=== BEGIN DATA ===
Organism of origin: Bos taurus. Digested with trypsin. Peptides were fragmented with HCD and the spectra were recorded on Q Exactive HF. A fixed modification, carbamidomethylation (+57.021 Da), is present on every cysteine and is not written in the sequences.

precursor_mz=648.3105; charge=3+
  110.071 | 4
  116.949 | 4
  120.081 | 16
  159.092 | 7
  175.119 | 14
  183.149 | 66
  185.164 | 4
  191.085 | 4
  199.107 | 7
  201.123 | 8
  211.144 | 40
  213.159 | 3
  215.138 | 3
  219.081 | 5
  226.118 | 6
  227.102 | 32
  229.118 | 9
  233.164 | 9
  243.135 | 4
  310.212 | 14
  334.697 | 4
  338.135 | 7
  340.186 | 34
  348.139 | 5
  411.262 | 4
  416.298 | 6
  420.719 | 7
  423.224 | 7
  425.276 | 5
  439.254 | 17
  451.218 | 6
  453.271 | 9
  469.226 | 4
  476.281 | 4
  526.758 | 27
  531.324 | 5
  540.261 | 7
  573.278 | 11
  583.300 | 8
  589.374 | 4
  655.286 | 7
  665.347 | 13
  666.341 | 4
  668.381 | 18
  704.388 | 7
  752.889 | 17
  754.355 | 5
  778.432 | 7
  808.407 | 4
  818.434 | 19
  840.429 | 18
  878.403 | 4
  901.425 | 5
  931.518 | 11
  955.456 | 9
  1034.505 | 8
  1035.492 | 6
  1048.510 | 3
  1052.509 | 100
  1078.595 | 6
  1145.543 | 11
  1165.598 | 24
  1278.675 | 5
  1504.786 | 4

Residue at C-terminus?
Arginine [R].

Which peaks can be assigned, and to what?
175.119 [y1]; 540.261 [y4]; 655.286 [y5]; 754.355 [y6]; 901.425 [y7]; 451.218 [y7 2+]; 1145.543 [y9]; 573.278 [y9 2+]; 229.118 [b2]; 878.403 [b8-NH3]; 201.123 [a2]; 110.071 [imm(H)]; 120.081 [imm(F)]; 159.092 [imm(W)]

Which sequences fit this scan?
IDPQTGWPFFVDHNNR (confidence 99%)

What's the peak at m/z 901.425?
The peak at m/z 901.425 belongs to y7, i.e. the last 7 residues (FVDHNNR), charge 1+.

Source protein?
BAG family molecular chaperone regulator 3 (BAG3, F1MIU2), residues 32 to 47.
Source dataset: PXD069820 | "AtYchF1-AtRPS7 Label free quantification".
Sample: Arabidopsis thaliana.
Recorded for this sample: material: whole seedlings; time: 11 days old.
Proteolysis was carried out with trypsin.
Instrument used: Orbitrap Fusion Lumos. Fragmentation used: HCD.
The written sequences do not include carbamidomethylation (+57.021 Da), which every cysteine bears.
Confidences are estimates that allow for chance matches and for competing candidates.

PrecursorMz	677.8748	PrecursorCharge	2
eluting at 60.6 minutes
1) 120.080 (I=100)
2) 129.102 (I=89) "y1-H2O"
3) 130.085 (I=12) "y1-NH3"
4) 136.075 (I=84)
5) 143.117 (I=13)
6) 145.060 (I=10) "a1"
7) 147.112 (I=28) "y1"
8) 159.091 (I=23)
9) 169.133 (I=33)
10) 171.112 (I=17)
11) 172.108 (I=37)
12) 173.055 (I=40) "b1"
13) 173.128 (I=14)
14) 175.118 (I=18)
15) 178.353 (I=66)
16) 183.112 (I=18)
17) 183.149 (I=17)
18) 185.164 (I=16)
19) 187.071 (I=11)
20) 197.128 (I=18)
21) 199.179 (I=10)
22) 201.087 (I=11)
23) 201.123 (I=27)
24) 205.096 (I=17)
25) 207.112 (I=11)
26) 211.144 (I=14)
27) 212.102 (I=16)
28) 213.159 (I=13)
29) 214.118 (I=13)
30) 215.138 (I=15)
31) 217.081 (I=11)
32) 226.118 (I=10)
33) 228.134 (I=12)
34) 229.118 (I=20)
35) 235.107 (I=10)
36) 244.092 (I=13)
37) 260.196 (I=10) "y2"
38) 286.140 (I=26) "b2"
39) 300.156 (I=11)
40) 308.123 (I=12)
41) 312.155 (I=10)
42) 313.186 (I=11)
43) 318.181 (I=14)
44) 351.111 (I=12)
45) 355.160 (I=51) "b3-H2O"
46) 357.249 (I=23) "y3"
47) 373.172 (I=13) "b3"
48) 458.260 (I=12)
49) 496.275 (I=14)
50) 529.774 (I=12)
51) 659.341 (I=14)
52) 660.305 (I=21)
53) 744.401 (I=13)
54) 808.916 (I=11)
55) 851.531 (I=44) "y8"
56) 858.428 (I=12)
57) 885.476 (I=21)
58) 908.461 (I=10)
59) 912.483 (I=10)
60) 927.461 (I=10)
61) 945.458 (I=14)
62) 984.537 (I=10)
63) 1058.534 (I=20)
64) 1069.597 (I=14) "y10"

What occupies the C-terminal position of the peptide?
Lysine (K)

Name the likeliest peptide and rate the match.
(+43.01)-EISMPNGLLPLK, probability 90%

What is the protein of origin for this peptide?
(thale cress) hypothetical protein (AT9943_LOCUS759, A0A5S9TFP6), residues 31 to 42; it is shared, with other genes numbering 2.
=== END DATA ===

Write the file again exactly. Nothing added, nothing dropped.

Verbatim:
Organism of origin: Bos taurus. Digested with trypsin. Peptides were fragmented with HCD and the spectra were recorded on Q Exactive HF. A fixed modification, carbamidomethylation (+57.021 Da), is present on every cysteine and is not written in the sequences.

precursor_mz=648.3105; charge=3+
  110.071 | 4
  116.949 | 4
  120.081 | 16
  159.092 | 7
  175.119 | 14
  183.149 | 66
  185.164 | 4
  191.085 | 4
  199.107 | 7
  201.123 | 8
  211.144 | 40
  213.159 | 3
  215.138 | 3
  219.081 | 5
  226.118 | 6
  227.102 | 32
  229.118 | 9
  233.164 | 9
  243.135 | 4
  310.212 | 14
  334.697 | 4
  338.135 | 7
  340.186 | 34
  348.139 | 5
  411.262 | 4
  416.298 | 6
  420.719 | 7
  423.224 | 7
  425.276 | 5
  439.254 | 17
  451.218 | 6
  453.271 | 9
  469.226 | 4
  476.281 | 4
  526.758 | 27
  531.324 | 5
  540.261 | 7
  573.278 | 11
  583.300 | 8
  589.374 | 4
  655.286 | 7
  665.347 | 13
  666.341 | 4
  668.381 | 18
  704.388 | 7
  752.889 | 17
  754.355 | 5
  778.432 | 7
  808.407 | 4
  818.434 | 19
  840.429 | 18
  878.403 | 4
  901.425 | 5
  931.518 | 11
  955.456 | 9
  1034.505 | 8
  1035.492 | 6
  1048.510 | 3
  1052.509 | 100
  1078.595 | 6
  1145.543 | 11
  1165.598 | 24
  1278.675 | 5
  1504.786 | 4

Residue at C-terminus?
Arginine [R].

Which peaks can be assigned, and to what?
175.119 [y1]; 540.261 [y4]; 655.286 [y5]; 754.355 [y6]; 901.425 [y7]; 451.218 [y7 2+]; 1145.543 [y9]; 573.278 [y9 2+]; 229.118 [b2]; 878.403 [b8-NH3]; 201.123 [a2]; 110.071 [imm(H)]; 120.081 [imm(F)]; 159.092 [imm(W)]

Which sequences fit this scan?
IDPQTGWPFFVDHNNR (confidence 99%)

What's the peak at m/z 901.425?
The peak at m/z 901.425 belongs to y7, i.e. the last 7 residues (FVDHNNR), charge 1+.

Source protein?
BAG family molecular chaperone regulator 3 (BAG3, F1MIU2), residues 32 to 47.
Source dataset: PXD069820 | "AtYchF1-AtRPS7 Label free quantification".
Sample: Arabidopsis thaliana.
Recorded for this sample: material: whole seedlings; time: 11 days old.
Proteolysis was carried out with trypsin.
Instrument used: Orbitrap Fusion Lumos. Fragmentation used: HCD.
The written sequences do not include carbamidomethylation (+57.021 Da), which every cysteine bears.
Confidences are estimates that allow for chance matches and for competing candidates.

PrecursorMz	677.8748	PrecursorCharge	2
eluting at 60.6 minutes
1) 120.080 (I=100)
2) 129.102 (I=89) "y1-H2O"
3) 130.085 (I=12) "y1-NH3"
4) 136.075 (I=84)
5) 143.117 (I=13)
6) 145.060 (I=10) "a1"
7) 147.112 (I=28) "y1"
8) 159.091 (I=23)
9) 169.133 (I=33)
10) 171.112 (I=17)
11) 172.108 (I=37)
12) 173.055 (I=40) "b1"
13) 173.128 (I=14)
14) 175.118 (I=18)
15) 178.353 (I=66)
16) 183.112 (I=18)
17) 183.149 (I=17)
18) 185.164 (I=16)
19) 187.071 (I=11)
20) 197.128 (I=18)
21) 199.179 (I=10)
22) 201.087 (I=11)
23) 201.123 (I=27)
24) 205.096 (I=17)
25) 207.112 (I=11)
26) 211.144 (I=14)
27) 212.102 (I=16)
28) 213.159 (I=13)
29) 214.118 (I=13)
30) 215.138 (I=15)
31) 217.081 (I=11)
32) 226.118 (I=10)
33) 228.134 (I=12)
34) 229.118 (I=20)
35) 235.107 (I=10)
36) 244.092 (I=13)
37) 260.196 (I=10) "y2"
38) 286.140 (I=26) "b2"
39) 300.156 (I=11)
40) 308.123 (I=12)
41) 312.155 (I=10)
42) 313.186 (I=11)
43) 318.181 (I=14)
44) 351.111 (I=12)
45) 355.160 (I=51) "b3-H2O"
46) 357.249 (I=23) "y3"
47) 373.172 (I=13) "b3"
48) 458.260 (I=12)
49) 496.275 (I=14)
50) 529.774 (I=12)
51) 659.341 (I=14)
52) 660.305 (I=21)
53) 744.401 (I=13)
54) 808.916 (I=11)
55) 851.531 (I=44) "y8"
56) 858.428 (I=12)
57) 885.476 (I=21)
58) 908.461 (I=10)
59) 912.483 (I=10)
60) 927.461 (I=10)
61) 945.458 (I=14)
62) 984.537 (I=10)
63) 1058.534 (I=20)
64) 1069.597 (I=14) "y10"

What occupies the C-terminal position of the peptide?
Lysine (K)

Name the likeliest peptide and rate the match.
(+43.01)-EISMPNGLLPLK, probability 90%

What is the protein of origin for this peptide?
(thale cress) hypothetical protein (AT9943_LOCUS759, A0A5S9TFP6), residues 31 to 42; it is shared, with other genes numbering 2.